1) Referees are humans and humans make mistakes.
This is why you get people in Denver and Boston throwing food at their TVs for the same play but for opposite reasons. Which is fine; a little cognitive dissonance within a football game isn’t going to hurt anyone.
 I say, “he,” but with the understanding that women are also perfectly capable of officiating sporting events.
In 1990, the Liberty Black Knights won a total of one football game, against the Bethune Bobcats. Given how crummy we were, the Bobcats must have been having a very bad day. But we clobbered them (by two points) and in doing so, I learned what it's like to crush an opponent (by two points). For once, my team got to smile as we went thru the end-of-game good-sportsmanship handshakes.
 To be clear, I do not object to the use of sailor-speak. In fact, I'm a big fan of it, as long as it's used for constructive purposes.
 Peter 3:9, New Oxford Annotated Bible, 3rd Edition
My name is Gregory Hill, and today I’m writing as a former, and really awful, six-man football player for Liberty High School. When I was a freshman, we lost all of our games Because of this, and because I didn’t like getting my butt kicked all over the field, I skipped the next two years. As I senior, I returned to the team, but only because I lost a bet. (The story of that wager is funny, very long, and would impugn the dignity of several humans if I were to tell it here.) We won one game that year. (For the record, in the two years I didn’t play, the team was phenomenal. You do the math.)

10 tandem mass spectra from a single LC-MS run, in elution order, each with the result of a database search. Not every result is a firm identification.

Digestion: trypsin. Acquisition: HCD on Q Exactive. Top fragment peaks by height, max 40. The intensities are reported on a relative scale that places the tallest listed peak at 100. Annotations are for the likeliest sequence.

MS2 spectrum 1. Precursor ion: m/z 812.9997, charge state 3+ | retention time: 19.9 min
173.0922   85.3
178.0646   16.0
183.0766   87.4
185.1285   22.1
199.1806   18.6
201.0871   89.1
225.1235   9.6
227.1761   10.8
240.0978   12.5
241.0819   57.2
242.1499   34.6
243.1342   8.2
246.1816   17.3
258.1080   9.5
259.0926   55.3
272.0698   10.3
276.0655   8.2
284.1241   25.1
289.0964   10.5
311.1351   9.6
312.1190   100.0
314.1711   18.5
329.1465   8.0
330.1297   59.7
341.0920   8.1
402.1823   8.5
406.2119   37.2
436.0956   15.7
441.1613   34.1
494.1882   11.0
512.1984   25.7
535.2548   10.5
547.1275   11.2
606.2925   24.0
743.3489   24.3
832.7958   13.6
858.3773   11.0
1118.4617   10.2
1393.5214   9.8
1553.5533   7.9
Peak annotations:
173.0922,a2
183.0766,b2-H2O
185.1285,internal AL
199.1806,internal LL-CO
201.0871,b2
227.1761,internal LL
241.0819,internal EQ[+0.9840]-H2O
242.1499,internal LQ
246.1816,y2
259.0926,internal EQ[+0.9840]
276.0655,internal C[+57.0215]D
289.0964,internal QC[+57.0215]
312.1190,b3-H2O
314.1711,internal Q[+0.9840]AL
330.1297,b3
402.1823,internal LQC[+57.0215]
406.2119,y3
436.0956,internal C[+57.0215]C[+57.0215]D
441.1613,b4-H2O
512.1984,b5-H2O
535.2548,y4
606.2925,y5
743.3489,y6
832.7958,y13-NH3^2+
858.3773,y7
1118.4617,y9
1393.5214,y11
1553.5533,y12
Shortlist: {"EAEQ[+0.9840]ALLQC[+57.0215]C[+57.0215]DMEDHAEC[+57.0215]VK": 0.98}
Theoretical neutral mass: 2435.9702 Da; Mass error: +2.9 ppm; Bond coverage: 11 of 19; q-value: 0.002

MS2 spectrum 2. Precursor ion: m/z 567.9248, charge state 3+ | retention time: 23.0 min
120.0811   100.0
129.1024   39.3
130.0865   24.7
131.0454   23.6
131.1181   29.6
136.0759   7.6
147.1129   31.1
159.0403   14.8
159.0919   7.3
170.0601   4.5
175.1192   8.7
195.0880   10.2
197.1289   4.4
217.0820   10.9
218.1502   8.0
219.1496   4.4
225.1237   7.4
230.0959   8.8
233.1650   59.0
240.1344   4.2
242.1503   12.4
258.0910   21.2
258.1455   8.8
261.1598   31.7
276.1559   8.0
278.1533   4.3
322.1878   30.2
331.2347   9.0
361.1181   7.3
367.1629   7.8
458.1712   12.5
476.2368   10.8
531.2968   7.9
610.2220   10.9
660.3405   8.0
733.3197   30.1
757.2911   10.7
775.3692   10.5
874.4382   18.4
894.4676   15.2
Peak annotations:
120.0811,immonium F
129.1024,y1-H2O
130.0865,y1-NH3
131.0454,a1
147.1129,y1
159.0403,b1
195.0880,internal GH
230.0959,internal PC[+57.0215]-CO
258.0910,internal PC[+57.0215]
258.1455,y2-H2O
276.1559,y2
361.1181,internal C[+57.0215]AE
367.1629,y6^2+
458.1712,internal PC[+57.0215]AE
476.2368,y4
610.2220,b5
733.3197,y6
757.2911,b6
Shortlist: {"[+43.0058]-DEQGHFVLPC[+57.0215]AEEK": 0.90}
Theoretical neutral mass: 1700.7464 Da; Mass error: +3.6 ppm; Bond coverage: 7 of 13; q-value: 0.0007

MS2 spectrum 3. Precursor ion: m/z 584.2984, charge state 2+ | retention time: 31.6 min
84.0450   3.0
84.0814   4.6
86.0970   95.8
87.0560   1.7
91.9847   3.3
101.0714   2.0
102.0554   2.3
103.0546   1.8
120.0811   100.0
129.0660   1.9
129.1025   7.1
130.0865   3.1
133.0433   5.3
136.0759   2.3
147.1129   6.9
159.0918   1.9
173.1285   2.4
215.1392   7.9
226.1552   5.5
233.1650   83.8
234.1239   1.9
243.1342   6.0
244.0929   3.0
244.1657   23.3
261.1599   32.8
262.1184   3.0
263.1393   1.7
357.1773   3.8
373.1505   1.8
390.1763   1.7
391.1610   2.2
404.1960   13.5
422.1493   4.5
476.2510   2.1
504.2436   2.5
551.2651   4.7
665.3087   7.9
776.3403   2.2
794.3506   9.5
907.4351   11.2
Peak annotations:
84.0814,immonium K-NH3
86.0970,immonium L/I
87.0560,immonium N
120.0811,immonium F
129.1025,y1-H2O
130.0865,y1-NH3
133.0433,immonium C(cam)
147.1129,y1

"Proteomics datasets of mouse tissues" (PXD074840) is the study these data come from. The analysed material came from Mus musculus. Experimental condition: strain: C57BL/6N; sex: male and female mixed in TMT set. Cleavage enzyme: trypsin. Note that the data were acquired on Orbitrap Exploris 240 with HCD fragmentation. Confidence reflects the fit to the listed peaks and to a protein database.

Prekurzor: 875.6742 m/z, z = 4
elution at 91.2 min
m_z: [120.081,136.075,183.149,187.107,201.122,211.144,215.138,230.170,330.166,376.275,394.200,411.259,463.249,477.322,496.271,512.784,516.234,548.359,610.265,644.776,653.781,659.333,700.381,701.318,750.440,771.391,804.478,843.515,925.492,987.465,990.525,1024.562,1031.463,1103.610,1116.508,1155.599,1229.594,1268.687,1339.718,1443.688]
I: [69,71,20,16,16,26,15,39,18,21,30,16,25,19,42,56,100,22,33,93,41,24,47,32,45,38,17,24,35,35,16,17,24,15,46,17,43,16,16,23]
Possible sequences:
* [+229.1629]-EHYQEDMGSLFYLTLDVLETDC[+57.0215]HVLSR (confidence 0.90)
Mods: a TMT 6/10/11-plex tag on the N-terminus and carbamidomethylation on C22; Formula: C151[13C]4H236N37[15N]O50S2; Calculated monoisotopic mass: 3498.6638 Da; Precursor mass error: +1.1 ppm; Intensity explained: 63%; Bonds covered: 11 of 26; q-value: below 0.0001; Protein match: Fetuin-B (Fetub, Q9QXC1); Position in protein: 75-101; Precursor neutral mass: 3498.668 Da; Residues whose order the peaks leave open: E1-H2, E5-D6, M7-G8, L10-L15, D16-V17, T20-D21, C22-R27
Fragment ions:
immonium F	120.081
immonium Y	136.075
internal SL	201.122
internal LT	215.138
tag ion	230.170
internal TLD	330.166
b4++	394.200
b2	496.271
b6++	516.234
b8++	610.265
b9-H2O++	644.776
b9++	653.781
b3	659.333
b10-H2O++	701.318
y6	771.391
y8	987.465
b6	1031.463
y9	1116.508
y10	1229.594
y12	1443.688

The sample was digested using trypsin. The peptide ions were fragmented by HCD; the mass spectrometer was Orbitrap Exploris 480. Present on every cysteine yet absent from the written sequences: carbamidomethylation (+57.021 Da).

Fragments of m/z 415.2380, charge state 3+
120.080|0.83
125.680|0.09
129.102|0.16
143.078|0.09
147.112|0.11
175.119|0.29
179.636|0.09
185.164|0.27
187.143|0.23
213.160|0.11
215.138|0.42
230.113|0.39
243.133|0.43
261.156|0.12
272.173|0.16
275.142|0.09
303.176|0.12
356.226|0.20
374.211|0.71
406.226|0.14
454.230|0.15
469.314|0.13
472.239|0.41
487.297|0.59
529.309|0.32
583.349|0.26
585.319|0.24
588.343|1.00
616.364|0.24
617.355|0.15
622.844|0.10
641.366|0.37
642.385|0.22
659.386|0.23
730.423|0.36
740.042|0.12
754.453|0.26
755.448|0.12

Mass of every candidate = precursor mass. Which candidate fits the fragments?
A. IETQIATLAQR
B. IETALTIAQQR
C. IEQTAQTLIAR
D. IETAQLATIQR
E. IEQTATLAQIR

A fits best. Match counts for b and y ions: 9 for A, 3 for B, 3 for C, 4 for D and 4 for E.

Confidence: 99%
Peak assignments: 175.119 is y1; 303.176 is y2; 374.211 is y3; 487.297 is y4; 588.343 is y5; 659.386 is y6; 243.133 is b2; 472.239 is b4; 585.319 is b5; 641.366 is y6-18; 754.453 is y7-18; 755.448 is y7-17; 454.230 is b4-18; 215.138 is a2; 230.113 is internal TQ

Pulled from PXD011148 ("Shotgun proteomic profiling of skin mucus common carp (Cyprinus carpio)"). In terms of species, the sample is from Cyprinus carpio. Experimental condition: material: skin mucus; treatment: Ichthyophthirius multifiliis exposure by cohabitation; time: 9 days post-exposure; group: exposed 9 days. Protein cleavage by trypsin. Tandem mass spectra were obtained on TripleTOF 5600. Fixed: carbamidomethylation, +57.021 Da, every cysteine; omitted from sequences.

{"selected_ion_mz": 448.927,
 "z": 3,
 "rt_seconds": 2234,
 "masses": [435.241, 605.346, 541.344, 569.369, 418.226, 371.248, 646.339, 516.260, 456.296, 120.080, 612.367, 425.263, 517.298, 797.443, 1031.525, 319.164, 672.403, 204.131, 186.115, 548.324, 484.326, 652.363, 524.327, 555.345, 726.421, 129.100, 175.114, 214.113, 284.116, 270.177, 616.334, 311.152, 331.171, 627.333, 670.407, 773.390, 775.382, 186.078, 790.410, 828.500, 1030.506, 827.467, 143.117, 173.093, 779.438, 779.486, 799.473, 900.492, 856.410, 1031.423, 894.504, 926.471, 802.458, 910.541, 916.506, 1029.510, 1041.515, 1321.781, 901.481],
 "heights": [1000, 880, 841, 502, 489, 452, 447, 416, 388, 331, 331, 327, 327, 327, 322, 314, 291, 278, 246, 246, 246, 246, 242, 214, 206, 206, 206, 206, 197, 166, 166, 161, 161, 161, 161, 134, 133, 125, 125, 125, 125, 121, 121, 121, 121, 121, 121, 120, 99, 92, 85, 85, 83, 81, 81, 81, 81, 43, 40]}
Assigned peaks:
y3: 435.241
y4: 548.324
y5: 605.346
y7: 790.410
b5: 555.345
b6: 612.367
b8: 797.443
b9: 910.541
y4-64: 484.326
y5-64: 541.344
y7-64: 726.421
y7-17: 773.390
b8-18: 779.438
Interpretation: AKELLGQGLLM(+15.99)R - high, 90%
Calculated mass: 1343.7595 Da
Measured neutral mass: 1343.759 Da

No matter how I felt about the sport, it did, as coaches always promise, impart some valuable life-lessons. In this column, which I hope to write once a month, I shall divulge some of those lessons. Today’s lesson is:
Six-Man Football is a Reasonable Approximation of the Urban-Rural divide.
If you’ve ever looked at an electoral map, you are at least casually familiar with the Urban-Rural divide; the cities are blue and the rural areas are red. Why is this? One depressingly popular answer is, “It’s because those people in [insert region of your choice] are dummies.” Or they’re elites, or they’re vulgar, or violent, or lazy, or…
I’m of the radical opinion that people are the same from one region to the next, it’s just that different regions require us to behave in specific ways in order for us to get along within those regions. It’s no wonder then, that when people from red areas meet people from blue areas, there’s going to be some cultural confusion.